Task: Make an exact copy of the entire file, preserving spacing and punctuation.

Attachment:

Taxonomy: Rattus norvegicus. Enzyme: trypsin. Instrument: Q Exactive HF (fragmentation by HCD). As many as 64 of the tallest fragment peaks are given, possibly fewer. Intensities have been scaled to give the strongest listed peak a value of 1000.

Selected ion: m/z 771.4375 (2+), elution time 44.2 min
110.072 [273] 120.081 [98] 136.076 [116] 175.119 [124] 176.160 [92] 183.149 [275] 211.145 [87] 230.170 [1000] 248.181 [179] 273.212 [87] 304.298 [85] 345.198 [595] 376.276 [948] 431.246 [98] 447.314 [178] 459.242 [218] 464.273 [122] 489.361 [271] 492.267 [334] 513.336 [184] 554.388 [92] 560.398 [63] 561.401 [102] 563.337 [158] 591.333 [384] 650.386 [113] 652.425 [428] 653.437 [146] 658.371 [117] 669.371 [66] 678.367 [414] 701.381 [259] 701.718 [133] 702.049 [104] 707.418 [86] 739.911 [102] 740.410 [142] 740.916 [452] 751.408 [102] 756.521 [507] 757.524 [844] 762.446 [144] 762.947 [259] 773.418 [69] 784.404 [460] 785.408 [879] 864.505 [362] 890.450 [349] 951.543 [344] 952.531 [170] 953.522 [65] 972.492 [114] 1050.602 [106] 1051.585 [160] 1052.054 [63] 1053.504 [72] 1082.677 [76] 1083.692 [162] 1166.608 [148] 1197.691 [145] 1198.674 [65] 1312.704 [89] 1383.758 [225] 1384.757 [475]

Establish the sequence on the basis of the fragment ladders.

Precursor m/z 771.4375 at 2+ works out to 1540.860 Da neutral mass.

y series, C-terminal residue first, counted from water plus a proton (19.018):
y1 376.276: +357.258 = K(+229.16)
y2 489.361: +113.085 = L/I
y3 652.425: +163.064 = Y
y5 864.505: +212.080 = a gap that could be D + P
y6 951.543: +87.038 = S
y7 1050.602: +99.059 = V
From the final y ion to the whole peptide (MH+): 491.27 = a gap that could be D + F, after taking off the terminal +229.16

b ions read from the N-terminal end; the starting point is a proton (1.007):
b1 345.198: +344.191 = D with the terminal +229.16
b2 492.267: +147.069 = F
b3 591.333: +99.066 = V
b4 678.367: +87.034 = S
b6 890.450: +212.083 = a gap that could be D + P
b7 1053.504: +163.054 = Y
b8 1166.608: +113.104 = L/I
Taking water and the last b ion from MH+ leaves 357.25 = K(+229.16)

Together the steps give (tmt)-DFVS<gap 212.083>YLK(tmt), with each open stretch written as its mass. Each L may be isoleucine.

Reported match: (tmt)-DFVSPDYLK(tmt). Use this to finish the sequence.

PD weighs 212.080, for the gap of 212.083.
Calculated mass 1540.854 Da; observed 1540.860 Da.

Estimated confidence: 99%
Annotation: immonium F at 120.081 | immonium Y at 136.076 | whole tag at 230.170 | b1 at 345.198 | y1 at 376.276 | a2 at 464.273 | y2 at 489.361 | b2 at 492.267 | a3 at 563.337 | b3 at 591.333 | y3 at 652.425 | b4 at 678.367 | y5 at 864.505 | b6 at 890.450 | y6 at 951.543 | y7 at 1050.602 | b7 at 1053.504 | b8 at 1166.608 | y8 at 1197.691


Taxonomy: Rattus norvegicus. Enzyme: trypsin. Instrument: Q Exactive HF (fragmentation by HCD). As many as 64 of the tallest fragment peaks are given, possibly fewer. Intensities have been scaled to give the strongest listed peak a value of 1000.

Selected ion: m/z 771.4375 (2+), elution time 44.2 min
110.072 [273] 120.081 [98] 136.076 [116] 175.119 [124] 176.160 [92] 183.149 [275] 211.145 [87] 230.170 [1000] 248.181 [179] 273.212 [87] 304.298 [85] 345.198 [595] 376.276 [948] 431.246 [98] 447.314 [178] 459.242 [218] 464.273 [122] 489.361 [271] 492.267 [334] 513.336 [184] 554.388 [92] 560.398 [63] 561.401 [102] 563.337 [158] 591.333 [384] 650.386 [113] 652.425 [428] 653.437 [146] 658.371 [117] 669.371 [66] 678.367 [414] 701.381 [259] 701.718 [133] 702.049 [104] 707.418 [86] 739.911 [102] 740.410 [142] 740.916 [452] 751.408 [102] 756.521 [507] 757.524 [844] 762.446 [144] 762.947 [259] 773.418 [69] 784.404 [460] 785.408 [879] 864.505 [362] 890.450 [349] 951.543 [344] 952.531 [170] 953.522 [65] 972.492 [114] 1050.602 [106] 1051.585 [160] 1052.054 [63] 1053.504 [72] 1082.677 [76] 1083.692 [162] 1166.608 [148] 1197.691 [145] 1198.674 [65] 1312.704 [89] 1383.758 [225] 1384.757 [475]

Establish the sequence on the basis of the fragment ladders.

Precursor m/z 771.4375 at 2+ works out to 1540.860 Da neutral mass.

y series, C-terminal residue first, counted from water plus a proton (19.018):
y1 376.276: +357.258 = K(+229.16)
y2 489.361: +113.085 = L/I
y3 652.425: +163.064 = Y
y5 864.505: +212.080 = a gap that could be D + P
y6 951.543: +87.038 = S
y7 1050.602: +99.059 = V
From the final y ion to the whole peptide (MH+): 491.27 = a gap that could be D + F, after taking off the terminal +229.16

b ions read from the N-terminal end; the starting point is a proton (1.007):
b1 345.198: +344.191 = D with the terminal +229.16
b2 492.267: +147.069 = F
b3 591.333: +99.066 = V
b4 678.367: +87.034 = S
b6 890.450: +212.083 = a gap that could be D + P
b7 1053.504: +163.054 = Y
b8 1166.608: +113.104 = L/I
Taking water and the last b ion from MH+ leaves 357.25 = K(+229.16)

Together the steps give (tmt)-DFVS<gap 212.083>YLK(tmt), with each open stretch written as its mass. Each L may be isoleucine.

Reported match: (tmt)-DFVSPDYLK(tmt). Use this to finish the sequence.

PD weighs 212.080, for the gap of 212.083.
Calculated mass 1540.854 Da; observed 1540.860 Da.

Estimated confidence: 99%
Annotation: immonium F at 120.081 | immonium Y at 136.076 | whole tag at 230.170 | b1 at 345.198 | y1 at 376.276 | a2 at 464.273 | y2 at 489.361 | b2 at 492.267 | a3 at 563.337 | b3 at 591.333 | y3 at 652.425 | b4 at 678.367 | y5 at 864.505 | b6 at 890.450 | y6 at 951.543 | y7 at 1050.602 | b7 at 1053.504 | b8 at 1166.608 | y8 at 1197.691